[00:07:21] And I was like, okay. So I put Ann Arbor, Dearborn, Royal Oak, Detroit, and then the people reviewed it on the team. They’re like, let’s put Detroit first, and then Ann Arbor. And I’m like, why? And they’re like, well, you know, cause we’re in Detroit and a lot of the funding comes from the Metro Detroit area. We really wanna get people from Detroit coming to this and I’m like, but like I get it.
[00:07:46] But I feel like people are gonna notice something’s up when they look at all the locations and they find like one or two things that are happening in Detroit and the rest is all everywhere else. And so. I believe in honest and responsible marketing. And I think people are not dumb. They’re smart. They will, you know, see this and then they’ll connect the dots themselves.
[00:08:11] And in the end, it’s detrimental to the brand because you’re not being honest.
[00:08:15] Seth: No, I think that’s absolutely right. And especially here in the Detroit area, more than any place I’ve ever been, people are sensitive about whether you’re in Detroit or from Detroit.
[00:08:27] Ariel: Right.
[00:08:27] Seth: Or whether you’re not like it’s a, yeah. The reason Eminem’s movie was named Eight Miles because that is the dividing line between Detroit and the suburbs.
[00:08:35] Ariel: Mm-hmm.
[00:08:35] Seth: Real Detroiters, they don’t like it when you say you’re from Detroit, you don’t really live in Detroit.
[00:08:40] Ariel: Yeah. And it’s also like convenient. It’s like, whatever’s convenient from them, you know, like telling people like, oh, I’m from Detroit. And they’re like, oh, where’d you grow up? And they’re like, Novi. Okay. Yes. You know?
[00:08:52] Seth: Right. No, absolutely. So did you do it?
[00:08:56] Ariel: No, I refused. I was like, you need to fight me on this because I’m really standing behind this. I don’t think it’s honest. I don’t think people are stupid if we really want Detroit, number one, we have to actually do all the things in Detroit until we’re actually in Detroit as much as we are in the other cities. I’m not putting it first.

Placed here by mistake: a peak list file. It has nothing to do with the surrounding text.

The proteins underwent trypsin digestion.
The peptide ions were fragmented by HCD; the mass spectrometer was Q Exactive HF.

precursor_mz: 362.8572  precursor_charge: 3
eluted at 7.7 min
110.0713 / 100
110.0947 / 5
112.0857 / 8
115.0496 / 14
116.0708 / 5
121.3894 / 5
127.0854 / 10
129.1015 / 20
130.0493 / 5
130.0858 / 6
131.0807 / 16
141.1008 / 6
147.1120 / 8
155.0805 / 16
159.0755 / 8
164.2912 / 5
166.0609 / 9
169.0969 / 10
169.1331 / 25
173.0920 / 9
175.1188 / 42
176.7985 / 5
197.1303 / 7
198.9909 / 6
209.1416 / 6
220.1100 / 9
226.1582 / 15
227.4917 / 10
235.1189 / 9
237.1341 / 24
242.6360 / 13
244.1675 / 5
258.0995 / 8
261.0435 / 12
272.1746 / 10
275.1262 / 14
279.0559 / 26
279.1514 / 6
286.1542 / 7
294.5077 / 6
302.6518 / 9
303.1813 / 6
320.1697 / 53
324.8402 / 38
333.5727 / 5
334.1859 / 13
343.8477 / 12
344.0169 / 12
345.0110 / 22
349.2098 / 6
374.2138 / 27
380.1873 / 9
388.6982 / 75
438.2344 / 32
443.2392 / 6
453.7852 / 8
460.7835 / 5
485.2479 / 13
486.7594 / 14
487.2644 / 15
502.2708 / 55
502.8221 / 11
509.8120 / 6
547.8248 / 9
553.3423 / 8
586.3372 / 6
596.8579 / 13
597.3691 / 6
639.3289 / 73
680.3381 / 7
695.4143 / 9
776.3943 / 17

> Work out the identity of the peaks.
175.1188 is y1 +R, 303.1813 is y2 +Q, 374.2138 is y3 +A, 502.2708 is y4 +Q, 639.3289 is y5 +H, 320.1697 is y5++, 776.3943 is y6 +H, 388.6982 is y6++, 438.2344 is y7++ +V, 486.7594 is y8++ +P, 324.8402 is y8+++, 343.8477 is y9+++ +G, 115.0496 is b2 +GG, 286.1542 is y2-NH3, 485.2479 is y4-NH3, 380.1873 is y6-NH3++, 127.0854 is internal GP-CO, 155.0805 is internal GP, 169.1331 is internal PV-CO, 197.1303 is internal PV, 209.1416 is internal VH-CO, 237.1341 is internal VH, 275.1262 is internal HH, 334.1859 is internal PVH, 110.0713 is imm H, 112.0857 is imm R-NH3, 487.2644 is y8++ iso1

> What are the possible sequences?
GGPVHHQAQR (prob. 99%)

[00:09:16] Seth: Well, good for you.
[00:09:17] Ariel: And I think people grumbled, but then we ended up doing the right thing.
[00:09:21] Seth: Right. So, yeah, that’s great. Here’s the thing that I think is so important is that there is that factor of trust when you are dealing with customers. I mean, people want to engage with a brand that they, that they trust and they feel like is looking out for them and gonna do the right thing. And you can’t short circuit that.
[00:09:38] Ariel: Yeah, it’s so important. And I think it’s even more important to people’s lives in like the past couple of years, people are just sick of being lied to because it’s so obvious and people are talking about it.
[00:09:50] Seth: No, I, I think that’s great, especially, yeah, I think you’re right before the internet really, you could sometimes get away with that stuff though not in the long term, but now that we live in the age of Yelp reviews and Amazon reviews and you know, every other day I go on next door and somebody’s complaining about some contractor who didn’t show up.
[00:10:09] If you’re dishonest, people will call you on it.
[00:10:12] Ariel: Right? Yeah.
[00:10:13] Seth: Well, Ariel, thank you so much for joining me on the podcast. So the lesson here is be honest in your market.
[00:10:19] Ariel: Yes.
[00:10:19] Seth: To some people that’s gonna seem really obvious, but to some people it doesn’t, and I’m always shocked when it doesn’t. So yeah, good for you for holding your ground. That’s fantastic.
[00:10:28] Thank you for being on the podcast. It was great to have you on.
[00:10:30] Ariel: Thanks. Thanks for having me.
[00:10:32] Seth: Again, this is the Bad Marketing Advice podcast. I’m your host. My name is Seth Resler. I am the founder of Community Marketing Revolution and we produce branded podcasts. If you think that your organization should be podcasting as a way to engage with your customers, please head over to communitymarketingrevolution.com. Thanks so much for being here. We’ll talk to you next time.